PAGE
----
and kept to that - but also added DM32 to the list. After that
pass, I drove back to where I am staying while here for the hamfest
in Calexico CA.
Just before reaching Calexico, there was one more AO-51 pass just
before 0300 UTC to the west. I made 8 more QSOs there, including
real long-distance contacts :-) with Alex N2IX (my host while in
Calexico, a few miles/km west of where I stopped) and N6RNN north
of me in the next grid (DM23).
Tomorrow will be a full day at the Yuma hamfest. I'll have a couple
of helpers for the AMSAT table with me (Alex XE2BSS/N2IX, David
XE2DAK), which should let me do many demonstrations: on the FM birds,
the ISS (including hearing the ISS side of a scheduled contact in the
late morning), and a couple of SSB birds (VO-52, FO-29). There is a
barbecue in the evening after the hamfest officially closes, and then
I will have a chance to figure out what I'll do on Sunday before I
head back home on Monday.
Just heard KKS-1 go over (2009-02-21 0220 UTC). During the past
infrequent times I have listened to it, it just repeats the same message
for the full pass.
This time it gave:
Message 6 twice,
Message 1 three times,
Message 2 once
Message 3 once fully, then once without the last 5 characters
No message 4
Message 5 four times fully, then once with the last 2 characters missing
and back to message 6.
The 6 messages are detailed on their website.
I wonder if something is starting to fail?
73 de David VK5DG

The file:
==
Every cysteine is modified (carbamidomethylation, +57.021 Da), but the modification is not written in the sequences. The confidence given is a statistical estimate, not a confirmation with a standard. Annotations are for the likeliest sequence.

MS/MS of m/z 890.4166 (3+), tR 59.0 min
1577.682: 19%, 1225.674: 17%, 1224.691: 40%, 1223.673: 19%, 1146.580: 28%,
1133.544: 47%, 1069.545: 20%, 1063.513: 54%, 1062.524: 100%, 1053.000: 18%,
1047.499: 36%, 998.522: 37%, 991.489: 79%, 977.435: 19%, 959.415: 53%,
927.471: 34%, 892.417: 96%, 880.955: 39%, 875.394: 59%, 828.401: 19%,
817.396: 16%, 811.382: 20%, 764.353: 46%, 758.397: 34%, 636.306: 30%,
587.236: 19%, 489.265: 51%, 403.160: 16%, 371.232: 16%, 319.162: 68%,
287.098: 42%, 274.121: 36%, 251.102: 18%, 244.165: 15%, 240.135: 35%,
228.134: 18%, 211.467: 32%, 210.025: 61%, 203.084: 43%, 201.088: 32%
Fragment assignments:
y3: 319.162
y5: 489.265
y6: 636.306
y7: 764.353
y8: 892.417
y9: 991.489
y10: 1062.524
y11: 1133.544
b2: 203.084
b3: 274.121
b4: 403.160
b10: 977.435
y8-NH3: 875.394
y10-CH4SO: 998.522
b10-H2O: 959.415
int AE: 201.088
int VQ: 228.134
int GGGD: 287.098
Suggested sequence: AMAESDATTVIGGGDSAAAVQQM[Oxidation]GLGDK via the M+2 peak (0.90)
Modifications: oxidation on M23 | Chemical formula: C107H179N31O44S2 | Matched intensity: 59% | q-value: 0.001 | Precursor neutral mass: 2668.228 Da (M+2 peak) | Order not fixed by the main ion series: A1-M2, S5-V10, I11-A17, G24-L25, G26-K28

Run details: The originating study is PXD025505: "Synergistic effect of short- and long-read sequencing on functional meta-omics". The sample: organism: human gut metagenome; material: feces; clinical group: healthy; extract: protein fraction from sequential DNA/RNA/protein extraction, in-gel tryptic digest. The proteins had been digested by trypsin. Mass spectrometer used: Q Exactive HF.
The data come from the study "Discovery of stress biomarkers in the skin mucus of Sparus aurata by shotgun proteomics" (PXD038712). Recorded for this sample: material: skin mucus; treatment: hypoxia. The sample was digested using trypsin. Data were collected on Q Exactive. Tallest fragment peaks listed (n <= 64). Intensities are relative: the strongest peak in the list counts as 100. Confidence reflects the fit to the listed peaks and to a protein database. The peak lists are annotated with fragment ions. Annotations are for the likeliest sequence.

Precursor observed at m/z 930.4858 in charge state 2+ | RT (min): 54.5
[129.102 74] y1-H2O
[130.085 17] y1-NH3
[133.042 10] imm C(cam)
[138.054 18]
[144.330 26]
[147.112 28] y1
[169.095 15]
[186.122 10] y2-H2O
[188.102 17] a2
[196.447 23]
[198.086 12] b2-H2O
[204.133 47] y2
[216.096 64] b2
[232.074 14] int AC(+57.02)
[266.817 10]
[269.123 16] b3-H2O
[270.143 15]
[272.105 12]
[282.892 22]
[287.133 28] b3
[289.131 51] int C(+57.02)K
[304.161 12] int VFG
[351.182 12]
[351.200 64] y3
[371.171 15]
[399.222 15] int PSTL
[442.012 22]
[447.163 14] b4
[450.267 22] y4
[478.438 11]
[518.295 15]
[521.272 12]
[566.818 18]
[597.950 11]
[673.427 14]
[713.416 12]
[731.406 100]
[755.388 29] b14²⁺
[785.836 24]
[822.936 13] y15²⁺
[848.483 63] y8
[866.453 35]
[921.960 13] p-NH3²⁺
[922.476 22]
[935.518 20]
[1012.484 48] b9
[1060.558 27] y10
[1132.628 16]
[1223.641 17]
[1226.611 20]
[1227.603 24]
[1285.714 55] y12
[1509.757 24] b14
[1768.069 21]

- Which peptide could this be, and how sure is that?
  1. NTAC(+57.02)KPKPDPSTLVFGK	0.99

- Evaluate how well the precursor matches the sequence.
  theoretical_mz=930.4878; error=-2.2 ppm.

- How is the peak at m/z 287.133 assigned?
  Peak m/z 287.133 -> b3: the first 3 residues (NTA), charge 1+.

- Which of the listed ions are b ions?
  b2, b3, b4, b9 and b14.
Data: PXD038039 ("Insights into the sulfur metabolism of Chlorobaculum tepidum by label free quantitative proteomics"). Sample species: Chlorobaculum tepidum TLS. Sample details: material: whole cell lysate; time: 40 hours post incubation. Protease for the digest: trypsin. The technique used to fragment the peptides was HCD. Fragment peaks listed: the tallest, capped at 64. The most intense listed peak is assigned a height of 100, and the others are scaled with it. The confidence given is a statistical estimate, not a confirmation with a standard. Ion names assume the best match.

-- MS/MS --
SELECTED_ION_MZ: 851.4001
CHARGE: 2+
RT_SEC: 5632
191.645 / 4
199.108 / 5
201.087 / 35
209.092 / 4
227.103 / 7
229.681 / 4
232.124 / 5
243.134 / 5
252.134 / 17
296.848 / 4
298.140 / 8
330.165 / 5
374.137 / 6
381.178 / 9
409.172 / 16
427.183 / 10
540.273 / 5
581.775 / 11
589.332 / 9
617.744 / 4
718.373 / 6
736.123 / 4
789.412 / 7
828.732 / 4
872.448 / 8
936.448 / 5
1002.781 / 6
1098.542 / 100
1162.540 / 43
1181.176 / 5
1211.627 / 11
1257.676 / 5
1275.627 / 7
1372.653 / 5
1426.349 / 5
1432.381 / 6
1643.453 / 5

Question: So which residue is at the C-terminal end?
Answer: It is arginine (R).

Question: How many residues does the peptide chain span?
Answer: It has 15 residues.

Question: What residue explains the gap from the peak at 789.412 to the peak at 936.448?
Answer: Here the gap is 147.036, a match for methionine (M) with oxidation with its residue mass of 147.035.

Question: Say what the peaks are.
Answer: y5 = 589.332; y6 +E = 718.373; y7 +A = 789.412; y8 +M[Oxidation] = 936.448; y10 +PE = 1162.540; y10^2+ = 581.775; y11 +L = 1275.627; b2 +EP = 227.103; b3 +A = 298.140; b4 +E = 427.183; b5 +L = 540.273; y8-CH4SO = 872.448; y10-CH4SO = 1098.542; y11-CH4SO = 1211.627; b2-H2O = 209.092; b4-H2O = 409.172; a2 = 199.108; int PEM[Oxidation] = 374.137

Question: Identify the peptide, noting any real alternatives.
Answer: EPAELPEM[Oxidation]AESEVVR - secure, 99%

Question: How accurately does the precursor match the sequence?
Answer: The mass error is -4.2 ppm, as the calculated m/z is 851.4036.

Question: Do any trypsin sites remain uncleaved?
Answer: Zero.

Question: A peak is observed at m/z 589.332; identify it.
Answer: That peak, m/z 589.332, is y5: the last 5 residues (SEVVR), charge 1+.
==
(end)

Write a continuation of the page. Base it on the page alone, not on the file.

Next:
Since the Hawk Institute has reorganized itself as a for-profit organization,
any radio amateur who provides tracking services for HawkSat-1 should be sure
to invoice them for those services at the commercial rate. Since you are only
receiving the signals and not transmitting, you would not be in violation of
Part 97 to be paid for your work. (However if Hawksat is transmitting on
amateur frequencies, they might be.)
Dan Schultz N8FGV
Subject:Re: New CubeSats #2
From: "Alan P. Biddle" <[email protected]>
Date: Fri, 20 Feb 2009 06:29:06 -0600
Satellite Operator Downlink Mode
----------- ------------- -------- ------------------
PharmaSat-1 NASA Ames 437.465 1200bps
HawkSat-1 HISS 437.345 ?
CP-6 CalPoly 437.365 1200bps
AeroCube-3 Aerospace Co. ? ?
----------- ------------- -------- ------------------
Unless that is another HISS besides the one at UMES, I don't plan to provide
any support until they give AMSAT-NA's stuff back, with interest. ;)
K5D was on the 20:05 pass of SO-50 with good signals this afternoon. It was
a low pass but I managed to work him with the mobile and 1/2 an Arrow on
They are having problems with high winds and blockage from the island,
especially to the east.
This evening on AO-51, PLEASE give them plenty of space to reply, and call
one at a time.
73, Drew KO4MA
Despite a lot of local QRM on the SO-50 downlink and the